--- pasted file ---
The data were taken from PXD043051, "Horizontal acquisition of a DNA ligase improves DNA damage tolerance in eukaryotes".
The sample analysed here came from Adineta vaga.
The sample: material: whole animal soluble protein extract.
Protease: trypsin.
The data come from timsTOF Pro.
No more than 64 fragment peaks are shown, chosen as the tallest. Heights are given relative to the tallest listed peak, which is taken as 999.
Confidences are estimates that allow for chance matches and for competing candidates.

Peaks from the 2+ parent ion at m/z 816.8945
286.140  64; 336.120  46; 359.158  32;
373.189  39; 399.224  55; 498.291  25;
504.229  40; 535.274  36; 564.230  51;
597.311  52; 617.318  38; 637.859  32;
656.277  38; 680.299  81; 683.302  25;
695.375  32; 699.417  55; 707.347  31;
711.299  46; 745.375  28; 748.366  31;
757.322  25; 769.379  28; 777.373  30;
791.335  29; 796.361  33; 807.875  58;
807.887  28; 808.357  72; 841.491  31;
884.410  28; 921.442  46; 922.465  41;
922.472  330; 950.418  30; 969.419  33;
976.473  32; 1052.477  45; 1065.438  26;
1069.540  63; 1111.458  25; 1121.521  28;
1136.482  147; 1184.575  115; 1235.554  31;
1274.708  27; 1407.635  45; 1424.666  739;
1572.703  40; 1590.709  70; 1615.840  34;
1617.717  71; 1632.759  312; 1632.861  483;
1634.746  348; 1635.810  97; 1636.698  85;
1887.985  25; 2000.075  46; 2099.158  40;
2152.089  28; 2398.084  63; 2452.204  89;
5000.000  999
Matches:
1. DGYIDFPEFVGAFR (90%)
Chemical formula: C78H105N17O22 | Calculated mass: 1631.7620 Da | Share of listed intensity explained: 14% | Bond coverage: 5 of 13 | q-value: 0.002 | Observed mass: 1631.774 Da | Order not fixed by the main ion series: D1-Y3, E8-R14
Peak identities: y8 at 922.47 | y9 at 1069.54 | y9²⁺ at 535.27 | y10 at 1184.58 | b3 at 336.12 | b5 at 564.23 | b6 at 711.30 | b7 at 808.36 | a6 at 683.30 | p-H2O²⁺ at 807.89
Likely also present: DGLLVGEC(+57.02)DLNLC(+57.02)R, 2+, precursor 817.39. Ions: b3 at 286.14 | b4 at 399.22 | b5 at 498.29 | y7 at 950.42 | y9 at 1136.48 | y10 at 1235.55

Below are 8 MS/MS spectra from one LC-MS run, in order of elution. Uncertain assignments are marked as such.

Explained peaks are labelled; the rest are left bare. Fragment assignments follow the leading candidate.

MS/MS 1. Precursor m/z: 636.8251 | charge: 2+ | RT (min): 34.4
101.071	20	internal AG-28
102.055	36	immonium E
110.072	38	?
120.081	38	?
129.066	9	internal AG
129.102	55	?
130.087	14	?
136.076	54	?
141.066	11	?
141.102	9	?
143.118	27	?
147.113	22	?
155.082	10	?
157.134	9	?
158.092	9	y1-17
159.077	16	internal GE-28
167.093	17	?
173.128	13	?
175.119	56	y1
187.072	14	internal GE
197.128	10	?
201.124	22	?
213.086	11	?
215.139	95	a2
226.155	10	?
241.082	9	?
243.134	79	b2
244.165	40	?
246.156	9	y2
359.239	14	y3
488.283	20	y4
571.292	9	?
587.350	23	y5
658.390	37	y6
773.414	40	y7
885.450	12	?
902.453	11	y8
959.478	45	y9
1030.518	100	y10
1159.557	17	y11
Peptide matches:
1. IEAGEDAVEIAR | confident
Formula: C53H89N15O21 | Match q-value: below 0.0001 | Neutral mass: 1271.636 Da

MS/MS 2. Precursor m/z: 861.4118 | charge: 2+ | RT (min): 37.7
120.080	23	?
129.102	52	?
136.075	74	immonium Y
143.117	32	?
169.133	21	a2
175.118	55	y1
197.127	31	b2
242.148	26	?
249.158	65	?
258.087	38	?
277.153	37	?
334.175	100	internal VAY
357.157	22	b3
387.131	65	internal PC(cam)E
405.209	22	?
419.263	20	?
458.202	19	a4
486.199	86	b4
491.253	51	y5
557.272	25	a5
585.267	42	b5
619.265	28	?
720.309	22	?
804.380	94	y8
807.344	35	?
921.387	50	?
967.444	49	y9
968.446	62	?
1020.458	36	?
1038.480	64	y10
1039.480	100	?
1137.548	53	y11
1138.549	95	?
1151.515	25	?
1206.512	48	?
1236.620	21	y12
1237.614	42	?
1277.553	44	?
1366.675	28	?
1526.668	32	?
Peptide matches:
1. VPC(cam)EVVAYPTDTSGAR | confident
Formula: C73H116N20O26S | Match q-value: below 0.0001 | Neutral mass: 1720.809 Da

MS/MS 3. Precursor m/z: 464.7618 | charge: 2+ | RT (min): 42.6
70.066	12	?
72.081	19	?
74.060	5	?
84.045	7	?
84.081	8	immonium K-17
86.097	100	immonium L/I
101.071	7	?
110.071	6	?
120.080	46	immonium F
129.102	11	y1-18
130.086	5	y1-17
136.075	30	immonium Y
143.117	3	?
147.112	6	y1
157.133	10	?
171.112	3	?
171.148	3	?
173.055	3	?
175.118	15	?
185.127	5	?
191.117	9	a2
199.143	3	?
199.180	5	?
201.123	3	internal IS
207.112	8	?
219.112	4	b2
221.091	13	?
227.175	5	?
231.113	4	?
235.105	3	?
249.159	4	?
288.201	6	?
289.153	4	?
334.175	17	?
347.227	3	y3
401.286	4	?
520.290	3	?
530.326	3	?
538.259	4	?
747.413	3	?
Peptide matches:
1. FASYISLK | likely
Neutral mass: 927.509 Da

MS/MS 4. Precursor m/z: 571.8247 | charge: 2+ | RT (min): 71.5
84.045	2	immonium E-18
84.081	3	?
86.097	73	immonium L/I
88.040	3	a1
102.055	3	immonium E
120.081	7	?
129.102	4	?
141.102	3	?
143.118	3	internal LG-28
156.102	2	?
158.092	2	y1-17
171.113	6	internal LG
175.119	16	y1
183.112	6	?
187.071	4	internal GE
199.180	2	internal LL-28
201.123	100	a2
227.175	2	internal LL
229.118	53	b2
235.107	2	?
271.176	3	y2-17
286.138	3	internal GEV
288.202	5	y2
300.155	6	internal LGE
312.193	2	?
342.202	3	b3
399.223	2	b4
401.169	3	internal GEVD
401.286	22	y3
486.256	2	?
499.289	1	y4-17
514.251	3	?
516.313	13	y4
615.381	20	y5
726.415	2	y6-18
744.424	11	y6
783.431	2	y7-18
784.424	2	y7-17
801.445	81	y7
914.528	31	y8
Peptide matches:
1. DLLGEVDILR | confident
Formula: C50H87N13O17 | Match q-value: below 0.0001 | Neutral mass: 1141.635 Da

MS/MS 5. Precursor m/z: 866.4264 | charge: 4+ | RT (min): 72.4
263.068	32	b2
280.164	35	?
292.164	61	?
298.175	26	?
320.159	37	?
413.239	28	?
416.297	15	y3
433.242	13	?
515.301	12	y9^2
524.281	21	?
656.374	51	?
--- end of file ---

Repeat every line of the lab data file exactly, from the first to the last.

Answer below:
The data were taken from PXD043051, "Horizontal acquisition of a DNA ligase improves DNA damage tolerance in eukaryotes".
The sample analysed here came from Adineta vaga.
The sample: material: whole animal soluble protein extract.
Protease: trypsin.
The data come from timsTOF Pro.
No more than 64 fragment peaks are shown, chosen as the tallest. Heights are given relative to the tallest listed peak, which is taken as 999.
Confidences are estimates that allow for chance matches and for competing candidates.

Peaks from the 2+ parent ion at m/z 816.8945
286.140  64; 336.120  46; 359.158  32;
373.189  39; 399.224  55; 498.291  25;
504.229  40; 535.274  36; 564.230  51;
597.311  52; 617.318  38; 637.859  32;
656.277  38; 680.299  81; 683.302  25;
695.375  32; 699.417  55; 707.347  31;
711.299  46; 745.375  28; 748.366  31;
757.322  25; 769.379  28; 777.373  30;
791.335  29; 796.361  33; 807.875  58;
807.887  28; 808.357  72; 841.491  31;
884.410  28; 921.442  46; 922.465  41;
922.472  330; 950.418  30; 969.419  33;
976.473  32; 1052.477  45; 1065.438  26;
1069.540  63; 1111.458  25; 1121.521  28;
1136.482  147; 1184.575  115; 1235.554  31;
1274.708  27; 1407.635  45; 1424.666  739;
1572.703  40; 1590.709  70; 1615.840  34;
1617.717  71; 1632.759  312; 1632.861  483;
1634.746  348; 1635.810  97; 1636.698  85;
1887.985  25; 2000.075  46; 2099.158  40;
2152.089  28; 2398.084  63; 2452.204  89;
5000.000  999
Matches:
1. DGYIDFPEFVGAFR (90%)
Chemical formula: C78H105N17O22 | Calculated mass: 1631.7620 Da | Share of listed intensity explained: 14% | Bond coverage: 5 of 13 | q-value: 0.002 | Observed mass: 1631.774 Da | Order not fixed by the main ion series: D1-Y3, E8-R14
Peak identities: y8 at 922.47 | y9 at 1069.54 | y9²⁺ at 535.27 | y10 at 1184.58 | b3 at 336.12 | b5 at 564.23 | b6 at 711.30 | b7 at 808.36 | a6 at 683.30 | p-H2O²⁺ at 807.89
Likely also present: DGLLVGEC(+57.02)DLNLC(+57.02)R, 2+, precursor 817.39. Ions: b3 at 286.14 | b4 at 399.22 | b5 at 498.29 | y7 at 950.42 | y9 at 1136.48 | y10 at 1235.55

Below are 8 MS/MS spectra from one LC-MS run, in order of elution. Uncertain assignments are marked as such.

Explained peaks are labelled; the rest are left bare. Fragment assignments follow the leading candidate.

MS/MS 1. Precursor m/z: 636.8251 | charge: 2+ | RT (min): 34.4
101.071	20	internal AG-28
102.055	36	immonium E
110.072	38	?
120.081	38	?
129.066	9	internal AG
129.102	55	?
130.087	14	?
136.076	54	?
141.066	11	?
141.102	9	?
143.118	27	?
147.113	22	?
155.082	10	?
157.134	9	?
158.092	9	y1-17
159.077	16	internal GE-28
167.093	17	?
173.128	13	?
175.119	56	y1
187.072	14	internal GE
197.128	10	?
201.124	22	?
213.086	11	?
215.139	95	a2
226.155	10	?
241.082	9	?
243.134	79	b2
244.165	40	?
246.156	9	y2
359.239	14	y3
488.283	20	y4
571.292	9	?
587.350	23	y5
658.390	37	y6
773.414	40	y7
885.450	12	?
902.453	11	y8
959.478	45	y9
1030.518	100	y10
1159.557	17	y11
Peptide matches:
1. IEAGEDAVEIAR | confident
Formula: C53H89N15O21 | Match q-value: below 0.0001 | Neutral mass: 1271.636 Da

MS/MS 2. Precursor m/z: 861.4118 | charge: 2+ | RT (min): 37.7
120.080	23	?
129.102	52	?
136.075	74	immonium Y
143.117	32	?
169.133	21	a2
175.118	55	y1
197.127	31	b2
242.148	26	?
249.158	65	?
258.087	38	?
277.153	37	?
334.175	100	internal VAY
357.157	22	b3
387.131	65	internal PC(cam)E
405.209	22	?
419.263	20	?
458.202	19	a4
486.199	86	b4
491.253	51	y5
557.272	25	a5
585.267	42	b5
619.265	28	?
720.309	22	?
804.380	94	y8
807.344	35	?
921.387	50	?
967.444	49	y9
968.446	62	?
1020.458	36	?
1038.480	64	y10
1039.480	100	?
1137.548	53	y11
1138.549	95	?
1151.515	25	?
1206.512	48	?
1236.620	21	y12
1237.614	42	?
1277.553	44	?
1366.675	28	?
1526.668	32	?
Peptide matches:
1. VPC(cam)EVVAYPTDTSGAR | confident
Formula: C73H116N20O26S | Match q-value: below 0.0001 | Neutral mass: 1720.809 Da

MS/MS 3. Precursor m/z: 464.7618 | charge: 2+ | RT (min): 42.6
70.066	12	?
72.081	19	?
74.060	5	?
84.045	7	?
84.081	8	immonium K-17
86.097	100	immonium L/I
101.071	7	?
110.071	6	?
120.080	46	immonium F
129.102	11	y1-18
130.086	5	y1-17
136.075	30	immonium Y
143.117	3	?
147.112	6	y1
157.133	10	?
171.112	3	?
171.148	3	?
173.055	3	?
175.118	15	?
185.127	5	?
191.117	9	a2
199.143	3	?
199.180	5	?
201.123	3	internal IS
207.112	8	?
219.112	4	b2
221.091	13	?
227.175	5	?
231.113	4	?
235.105	3	?
249.159	4	?
288.201	6	?
289.153	4	?
334.175	17	?
347.227	3	y3
401.286	4	?
520.290	3	?
530.326	3	?
538.259	4	?
747.413	3	?
Peptide matches:
1. FASYISLK | likely
Neutral mass: 927.509 Da

MS/MS 4. Precursor m/z: 571.8247 | charge: 2+ | RT (min): 71.5
84.045	2	immonium E-18
84.081	3	?
86.097	73	immonium L/I
88.040	3	a1
102.055	3	immonium E
120.081	7	?
129.102	4	?
141.102	3	?
143.118	3	internal LG-28
156.102	2	?
158.092	2	y1-17
171.113	6	internal LG
175.119	16	y1
183.112	6	?
187.071	4	internal GE
199.180	2	internal LL-28
201.123	100	a2
227.175	2	internal LL
229.118	53	b2
235.107	2	?
271.176	3	y2-17
286.138	3	internal GEV
288.202	5	y2
300.155	6	internal LGE
312.193	2	?
342.202	3	b3
399.223	2	b4
401.169	3	internal GEVD
401.286	22	y3
486.256	2	?
499.289	1	y4-17
514.251	3	?
516.313	13	y4
615.381	20	y5
726.415	2	y6-18
744.424	11	y6
783.431	2	y7-18
784.424	2	y7-17
801.445	81	y7
914.528	31	y8
Peptide matches:
1. DLLGEVDILR | confident
Formula: C50H87N13O17 | Match q-value: below 0.0001 | Neutral mass: 1141.635 Da

MS/MS 5. Precursor m/z: 866.4264 | charge: 4+ | RT (min): 72.4
263.068	32	b2
280.164	35	?
292.164	61	?
298.175	26	?
320.159	37	?
413.239	28	?
416.297	15	y3
433.242	13	?
515.301	12	y9^2
524.281	21	?
656.374	51	?